What is the Paraneoplastic Syndrome: Causes, Symptoms and Treatment

Definition: Paraneoplastic syndromes are disorders triggered by an abnormal immune system in response to the presence of a tumor.

They are non-metastatic effects that bother the entire body system even though the cancer is in only one area.

The frequency of paraneoplastic syndrome is only around 10 to 20 percent of all malignant tumors. Neurological paraneoplastic syndromes account for about 1 percent of people with cancer. The incidence of morbidity and mortality of these syndromes are not entirely known since there is no preference for certain races, sex, or ages of people.


The symptoms can be hematological, gastrointestinal, cutaneous, cardiovascular, muscular, or renal. Fever is the most common symptom of this type of syndrome, but many more maybe.


The causes of paraneoplastic syndromes are not known. Doctors believe that pyrogens trigger fever and alterations in the metabolism of copper and zinc, producing a bad taste in the mouth.

Weight loss is due to bioactive molecules secreted by tumor osteoarthritic symptoms and appears to be related to growth hormones. Autoimmune diseases can be associated with the production of antinuclear antibodies (ANA) that attack the connective tissue. Elevated erythropoietin levels seem to be related to developing a high red blood cell count. Anemia can result from internal hemorrhages and altered absorption of vitamins that contribute to the synthesis of red blood cells.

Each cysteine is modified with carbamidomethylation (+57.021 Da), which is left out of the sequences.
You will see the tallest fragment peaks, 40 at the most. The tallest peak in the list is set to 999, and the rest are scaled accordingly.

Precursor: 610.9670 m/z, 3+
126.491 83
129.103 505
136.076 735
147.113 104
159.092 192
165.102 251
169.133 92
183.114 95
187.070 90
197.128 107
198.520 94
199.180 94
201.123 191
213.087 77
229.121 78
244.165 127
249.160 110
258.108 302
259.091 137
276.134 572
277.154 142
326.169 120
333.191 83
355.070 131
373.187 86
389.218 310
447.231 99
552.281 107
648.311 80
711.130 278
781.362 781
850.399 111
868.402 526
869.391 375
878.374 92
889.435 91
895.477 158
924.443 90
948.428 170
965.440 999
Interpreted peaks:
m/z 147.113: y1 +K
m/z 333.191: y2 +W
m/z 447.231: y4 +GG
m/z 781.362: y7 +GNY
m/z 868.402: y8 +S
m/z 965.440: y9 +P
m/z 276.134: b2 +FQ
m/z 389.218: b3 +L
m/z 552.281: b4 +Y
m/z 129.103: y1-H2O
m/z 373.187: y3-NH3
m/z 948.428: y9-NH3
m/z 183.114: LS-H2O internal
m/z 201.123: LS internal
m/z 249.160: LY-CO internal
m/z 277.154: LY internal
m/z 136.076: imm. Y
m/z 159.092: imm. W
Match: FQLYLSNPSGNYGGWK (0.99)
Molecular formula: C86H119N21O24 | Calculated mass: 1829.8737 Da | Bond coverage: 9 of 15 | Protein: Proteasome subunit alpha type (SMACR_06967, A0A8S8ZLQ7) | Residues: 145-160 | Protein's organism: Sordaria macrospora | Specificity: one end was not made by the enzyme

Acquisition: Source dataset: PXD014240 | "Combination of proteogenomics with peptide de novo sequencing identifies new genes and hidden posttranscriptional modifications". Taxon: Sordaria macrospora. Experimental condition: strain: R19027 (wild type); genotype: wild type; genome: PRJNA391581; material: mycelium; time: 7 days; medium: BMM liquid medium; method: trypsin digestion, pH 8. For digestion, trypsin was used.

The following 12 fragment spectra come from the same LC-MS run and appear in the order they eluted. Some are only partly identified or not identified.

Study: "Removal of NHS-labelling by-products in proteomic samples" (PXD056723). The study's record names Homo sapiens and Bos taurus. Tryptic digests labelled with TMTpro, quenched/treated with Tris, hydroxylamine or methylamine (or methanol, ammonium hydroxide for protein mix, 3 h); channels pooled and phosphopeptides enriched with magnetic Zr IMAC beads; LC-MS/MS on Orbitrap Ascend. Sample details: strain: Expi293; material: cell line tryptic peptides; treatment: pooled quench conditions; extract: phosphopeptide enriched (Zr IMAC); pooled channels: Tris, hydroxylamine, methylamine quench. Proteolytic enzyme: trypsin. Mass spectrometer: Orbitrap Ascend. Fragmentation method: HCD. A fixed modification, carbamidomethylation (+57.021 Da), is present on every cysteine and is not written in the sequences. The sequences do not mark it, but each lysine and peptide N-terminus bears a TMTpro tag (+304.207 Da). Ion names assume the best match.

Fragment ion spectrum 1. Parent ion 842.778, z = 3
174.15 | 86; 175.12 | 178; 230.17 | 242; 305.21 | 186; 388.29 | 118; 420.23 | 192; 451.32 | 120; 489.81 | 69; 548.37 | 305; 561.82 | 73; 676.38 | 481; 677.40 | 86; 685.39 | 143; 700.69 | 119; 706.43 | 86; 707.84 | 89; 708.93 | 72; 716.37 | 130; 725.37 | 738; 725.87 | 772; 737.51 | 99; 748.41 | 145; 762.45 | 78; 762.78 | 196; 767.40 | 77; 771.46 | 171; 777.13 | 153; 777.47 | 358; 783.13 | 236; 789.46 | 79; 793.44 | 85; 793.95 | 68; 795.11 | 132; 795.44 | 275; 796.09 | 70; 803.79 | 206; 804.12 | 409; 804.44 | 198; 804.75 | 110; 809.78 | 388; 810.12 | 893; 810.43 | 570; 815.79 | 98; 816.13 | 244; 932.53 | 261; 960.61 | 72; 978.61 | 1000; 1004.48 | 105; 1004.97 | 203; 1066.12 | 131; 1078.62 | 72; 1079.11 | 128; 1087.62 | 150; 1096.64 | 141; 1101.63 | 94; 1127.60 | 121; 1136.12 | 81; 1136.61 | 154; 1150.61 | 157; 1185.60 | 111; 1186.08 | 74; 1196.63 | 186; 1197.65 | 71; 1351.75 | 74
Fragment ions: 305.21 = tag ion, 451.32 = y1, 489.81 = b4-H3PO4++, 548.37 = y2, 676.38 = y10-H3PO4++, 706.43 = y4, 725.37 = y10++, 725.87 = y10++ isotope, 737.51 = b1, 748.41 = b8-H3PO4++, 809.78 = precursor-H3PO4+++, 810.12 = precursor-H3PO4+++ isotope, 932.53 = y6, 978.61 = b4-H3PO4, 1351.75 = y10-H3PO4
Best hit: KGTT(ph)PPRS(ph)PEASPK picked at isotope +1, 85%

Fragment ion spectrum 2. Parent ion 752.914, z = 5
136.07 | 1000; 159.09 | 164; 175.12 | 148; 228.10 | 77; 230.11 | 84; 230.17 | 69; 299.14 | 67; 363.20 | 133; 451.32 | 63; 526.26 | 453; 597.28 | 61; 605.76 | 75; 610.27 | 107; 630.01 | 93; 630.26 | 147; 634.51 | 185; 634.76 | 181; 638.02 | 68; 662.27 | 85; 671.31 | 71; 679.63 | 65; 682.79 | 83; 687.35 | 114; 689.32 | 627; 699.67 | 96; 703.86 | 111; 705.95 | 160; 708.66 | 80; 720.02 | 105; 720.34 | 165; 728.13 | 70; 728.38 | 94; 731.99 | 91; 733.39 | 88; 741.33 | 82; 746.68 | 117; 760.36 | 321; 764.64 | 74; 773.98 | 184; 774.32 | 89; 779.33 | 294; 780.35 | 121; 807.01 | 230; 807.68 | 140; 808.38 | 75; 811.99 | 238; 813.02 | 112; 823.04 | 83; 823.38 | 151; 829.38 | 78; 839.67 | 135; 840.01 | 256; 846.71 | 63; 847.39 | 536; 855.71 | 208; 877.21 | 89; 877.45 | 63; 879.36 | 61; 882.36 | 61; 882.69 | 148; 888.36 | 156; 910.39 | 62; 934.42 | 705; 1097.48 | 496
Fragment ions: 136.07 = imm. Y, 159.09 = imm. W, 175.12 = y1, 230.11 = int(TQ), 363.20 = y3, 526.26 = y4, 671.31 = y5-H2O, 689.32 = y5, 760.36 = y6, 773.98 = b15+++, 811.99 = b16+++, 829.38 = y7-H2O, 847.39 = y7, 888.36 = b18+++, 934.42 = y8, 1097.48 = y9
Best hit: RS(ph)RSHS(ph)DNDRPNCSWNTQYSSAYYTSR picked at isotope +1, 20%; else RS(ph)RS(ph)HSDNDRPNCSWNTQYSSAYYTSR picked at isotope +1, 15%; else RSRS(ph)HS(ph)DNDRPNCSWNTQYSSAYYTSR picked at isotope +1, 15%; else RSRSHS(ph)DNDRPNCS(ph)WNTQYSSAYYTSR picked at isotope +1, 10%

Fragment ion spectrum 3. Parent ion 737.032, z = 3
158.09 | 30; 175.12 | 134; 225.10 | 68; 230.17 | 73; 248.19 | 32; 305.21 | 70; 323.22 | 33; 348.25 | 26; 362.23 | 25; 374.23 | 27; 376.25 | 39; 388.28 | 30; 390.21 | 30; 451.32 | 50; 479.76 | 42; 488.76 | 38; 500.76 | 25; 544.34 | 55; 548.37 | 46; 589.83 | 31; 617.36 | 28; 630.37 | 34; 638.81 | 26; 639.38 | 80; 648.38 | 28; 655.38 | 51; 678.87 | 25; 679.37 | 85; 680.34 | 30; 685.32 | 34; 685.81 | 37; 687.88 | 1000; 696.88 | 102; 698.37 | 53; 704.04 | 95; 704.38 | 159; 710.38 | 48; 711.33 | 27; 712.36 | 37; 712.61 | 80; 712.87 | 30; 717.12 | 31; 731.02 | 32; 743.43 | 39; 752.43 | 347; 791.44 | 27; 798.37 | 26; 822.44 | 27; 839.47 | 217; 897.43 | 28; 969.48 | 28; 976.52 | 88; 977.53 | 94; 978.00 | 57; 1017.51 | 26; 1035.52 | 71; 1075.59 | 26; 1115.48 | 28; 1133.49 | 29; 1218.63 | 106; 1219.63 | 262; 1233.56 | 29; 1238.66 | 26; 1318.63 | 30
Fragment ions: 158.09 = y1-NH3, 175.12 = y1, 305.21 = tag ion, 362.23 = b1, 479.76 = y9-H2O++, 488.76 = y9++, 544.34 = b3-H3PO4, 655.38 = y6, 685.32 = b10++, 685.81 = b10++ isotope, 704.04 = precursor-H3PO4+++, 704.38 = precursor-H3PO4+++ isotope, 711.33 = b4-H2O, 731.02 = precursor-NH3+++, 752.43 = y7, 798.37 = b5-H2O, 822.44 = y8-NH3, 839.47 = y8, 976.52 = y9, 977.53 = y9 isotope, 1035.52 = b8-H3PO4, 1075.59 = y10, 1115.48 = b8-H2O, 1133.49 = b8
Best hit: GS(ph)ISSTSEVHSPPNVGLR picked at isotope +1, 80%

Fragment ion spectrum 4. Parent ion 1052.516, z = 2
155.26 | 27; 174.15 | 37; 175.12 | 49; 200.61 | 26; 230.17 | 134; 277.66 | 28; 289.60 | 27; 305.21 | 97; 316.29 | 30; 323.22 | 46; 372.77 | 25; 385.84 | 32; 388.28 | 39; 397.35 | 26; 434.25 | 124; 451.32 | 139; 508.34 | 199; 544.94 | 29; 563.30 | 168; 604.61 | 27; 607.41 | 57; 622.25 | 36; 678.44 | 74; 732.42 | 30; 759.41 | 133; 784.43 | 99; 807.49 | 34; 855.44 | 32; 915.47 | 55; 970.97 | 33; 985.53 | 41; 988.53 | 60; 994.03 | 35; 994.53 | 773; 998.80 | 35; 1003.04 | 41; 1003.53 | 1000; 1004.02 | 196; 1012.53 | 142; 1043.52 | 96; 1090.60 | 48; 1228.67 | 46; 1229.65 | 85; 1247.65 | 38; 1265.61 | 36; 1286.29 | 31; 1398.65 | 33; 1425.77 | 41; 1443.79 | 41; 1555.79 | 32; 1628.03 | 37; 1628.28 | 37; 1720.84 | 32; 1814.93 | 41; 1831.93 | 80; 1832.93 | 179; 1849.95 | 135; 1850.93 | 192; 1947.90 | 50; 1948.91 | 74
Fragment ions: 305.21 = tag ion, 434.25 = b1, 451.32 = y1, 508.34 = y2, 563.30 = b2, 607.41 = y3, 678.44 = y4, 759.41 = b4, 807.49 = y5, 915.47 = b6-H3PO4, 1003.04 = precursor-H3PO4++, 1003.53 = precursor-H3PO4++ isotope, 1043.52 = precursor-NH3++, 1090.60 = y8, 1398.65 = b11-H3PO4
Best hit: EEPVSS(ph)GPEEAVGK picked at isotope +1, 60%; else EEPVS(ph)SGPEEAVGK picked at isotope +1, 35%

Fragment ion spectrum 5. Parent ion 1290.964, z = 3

The diagnosis of paraneoplastic syndrome can be challenging since it can mimic many other diseases, so the index of suspicion must be high for the presence of cancers related to this syndrome. Certain liver enzymes may be elevated in this pathology, there may be no increase in albumin in the cerebrospinal fluid or the globulins, the tumor markers may be promoted, and the autoantibodies may be detected in the blood or tissue, where most will be directed towards the neural tissue.


Imaging studies can look for the presence of the tumor in a paraneoplastic syndrome, such as computed tomography or whole-body MRI. Metastases can also be found. Tissue biopsies can show the type of cancer in the body, which can be done with an ultrasound-guided endoscopy or needle biopsy.


The treatment of paraneoplastic syndromes begins with the management of underlying cancer. All the same treatment protocols are identified and used if a paraneoplastic syndrome is associated with cancer. Immunosuppressive agents are used as long as it is an autoimmune disease that works together with cancer.

Surgical treatment is directed to the underlying tumor. Some can be resolved without removing cancer, but this is not common. The extraction of thymus gland is extracted in specific paraneoplastic syndromes, such as myasthenia gravis.